Parents in Prison: Why keeping low-level drug offenders in prison hurts kids, and what the Justice Department is doing to help

BlogFamiliesAug 22 2013

The corrections community is abuzz following word of Attorney General Eric Holder’s announcement last week of a new Justice Department policy that seeks to avert harsh mandatory minimum sentences for low-level, nonviolent drug offenders. Holder’s reform effort has garnered immediate support from notable political figures on both sides of the aisle, the American Civil Liberties Union, and the American Corrections Association. Support has focused on the reform’s potential to mitigate prison overcrowding and redirect corrections spending to social programs. With roughly 1.6 million individuals in state and federal correctional facilities—more than 330,000 of whom were incarcerated for drug offenses in 2011<sup[1]—there is certainly reason to be optimistic.

The American Counseling Association, Department of Education, and Children’s Defense Fund should be equally enthusiastic about the federal reforms, given the implications for children and families. About 1.5 million minor children have a parent (mostly fathers) incarcerated in state or federal prison in the United States.[2] The variation along racial and ethnic lines is striking. One in every 15 African American children has a parent in prison, compared with 1 in every 42 Hispanic children and 1 in every 111 white children. But all of these children are more likely than their peers to exhibit academic difficulties, emotional problems, and antisocial behavior.[3]  In fact, it seems that incarceration, by itself, places children and families at increased risk—above and beyond the influence of parental mental health, educational, and employment issues–for a number of negative outcomes including family instability, poverty, and aggressive behavior. Examination of national data on children of unmarried couples in urban settings has revealed that, compared with other similarly-vulnerable children, those who have experienced parental incarceration are 40 percent more likely to have an unemployed father; 32 percent more likely to have parents living separately; 25 percent more likely to experience material hardship; and 44 percent more likely to exhibit aggressive behavior.[4]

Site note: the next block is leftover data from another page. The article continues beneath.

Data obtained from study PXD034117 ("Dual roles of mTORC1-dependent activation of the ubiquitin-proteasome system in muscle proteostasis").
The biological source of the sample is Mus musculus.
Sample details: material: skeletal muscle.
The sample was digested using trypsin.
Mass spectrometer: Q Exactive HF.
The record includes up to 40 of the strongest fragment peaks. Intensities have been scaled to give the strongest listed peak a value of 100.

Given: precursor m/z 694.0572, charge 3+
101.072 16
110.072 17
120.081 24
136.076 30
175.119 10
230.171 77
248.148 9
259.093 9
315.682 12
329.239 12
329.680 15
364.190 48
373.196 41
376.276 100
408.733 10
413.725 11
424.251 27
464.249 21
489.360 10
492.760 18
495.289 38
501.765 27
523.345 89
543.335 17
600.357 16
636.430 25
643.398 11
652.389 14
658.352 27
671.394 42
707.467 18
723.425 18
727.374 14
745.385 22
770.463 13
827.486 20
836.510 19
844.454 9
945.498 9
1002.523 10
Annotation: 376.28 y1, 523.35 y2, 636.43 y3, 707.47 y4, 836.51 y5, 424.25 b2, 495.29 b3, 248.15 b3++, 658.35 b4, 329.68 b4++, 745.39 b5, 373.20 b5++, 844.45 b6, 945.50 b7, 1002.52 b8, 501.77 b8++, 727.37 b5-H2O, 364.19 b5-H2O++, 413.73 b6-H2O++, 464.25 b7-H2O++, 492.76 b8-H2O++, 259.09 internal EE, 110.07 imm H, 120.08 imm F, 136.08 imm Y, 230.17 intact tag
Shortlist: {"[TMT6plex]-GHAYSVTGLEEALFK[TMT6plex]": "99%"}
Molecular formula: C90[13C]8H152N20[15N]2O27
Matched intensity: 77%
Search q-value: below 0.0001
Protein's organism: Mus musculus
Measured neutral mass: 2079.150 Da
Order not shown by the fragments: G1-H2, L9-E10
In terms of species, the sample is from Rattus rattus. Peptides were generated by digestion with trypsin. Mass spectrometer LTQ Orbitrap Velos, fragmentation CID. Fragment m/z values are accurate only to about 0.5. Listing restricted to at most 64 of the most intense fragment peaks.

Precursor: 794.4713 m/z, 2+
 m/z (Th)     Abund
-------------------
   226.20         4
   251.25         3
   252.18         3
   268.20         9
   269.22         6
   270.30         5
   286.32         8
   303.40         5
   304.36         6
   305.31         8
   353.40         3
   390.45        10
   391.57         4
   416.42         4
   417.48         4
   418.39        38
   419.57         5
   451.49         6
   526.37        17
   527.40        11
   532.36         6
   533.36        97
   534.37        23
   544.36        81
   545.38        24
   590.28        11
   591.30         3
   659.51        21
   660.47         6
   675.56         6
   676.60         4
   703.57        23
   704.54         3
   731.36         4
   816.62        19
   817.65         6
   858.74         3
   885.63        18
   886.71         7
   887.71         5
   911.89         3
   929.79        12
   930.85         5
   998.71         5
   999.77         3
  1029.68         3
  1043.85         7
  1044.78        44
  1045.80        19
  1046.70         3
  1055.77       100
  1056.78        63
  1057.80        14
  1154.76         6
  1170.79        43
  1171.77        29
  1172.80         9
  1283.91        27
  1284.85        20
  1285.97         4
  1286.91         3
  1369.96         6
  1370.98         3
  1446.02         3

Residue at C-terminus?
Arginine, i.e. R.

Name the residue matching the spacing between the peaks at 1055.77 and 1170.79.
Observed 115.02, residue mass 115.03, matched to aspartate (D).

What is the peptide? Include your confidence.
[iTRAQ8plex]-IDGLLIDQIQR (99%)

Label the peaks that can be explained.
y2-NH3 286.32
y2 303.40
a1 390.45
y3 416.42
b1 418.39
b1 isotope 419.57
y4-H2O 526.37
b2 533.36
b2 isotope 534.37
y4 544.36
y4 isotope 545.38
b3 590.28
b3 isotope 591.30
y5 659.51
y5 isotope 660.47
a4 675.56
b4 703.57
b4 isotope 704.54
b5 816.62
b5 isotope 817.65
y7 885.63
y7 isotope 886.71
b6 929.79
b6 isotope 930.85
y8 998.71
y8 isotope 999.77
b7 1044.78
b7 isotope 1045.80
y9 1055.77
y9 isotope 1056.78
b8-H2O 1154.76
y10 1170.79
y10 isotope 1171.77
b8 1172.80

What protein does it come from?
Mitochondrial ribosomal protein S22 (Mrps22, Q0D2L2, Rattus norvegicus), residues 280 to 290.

This should come as no surprise. Parents—even those in disadvantaged circumstances– provide supports that are critical to children’s healthy development. Financial, instrumental, and emotional support ensures that children are fed, informed, and encouraged. Parents also provide supervision and discipline for children, which helps keep them safe and out of trouble. Roughly 47 percent of fathers incarcerated in state and federal prisons report having lived with their children before being imprisoned and 46 percent report providing primary financial support for their children prior to incarceration. Keeping them locked away can be detrimental to families and their communities.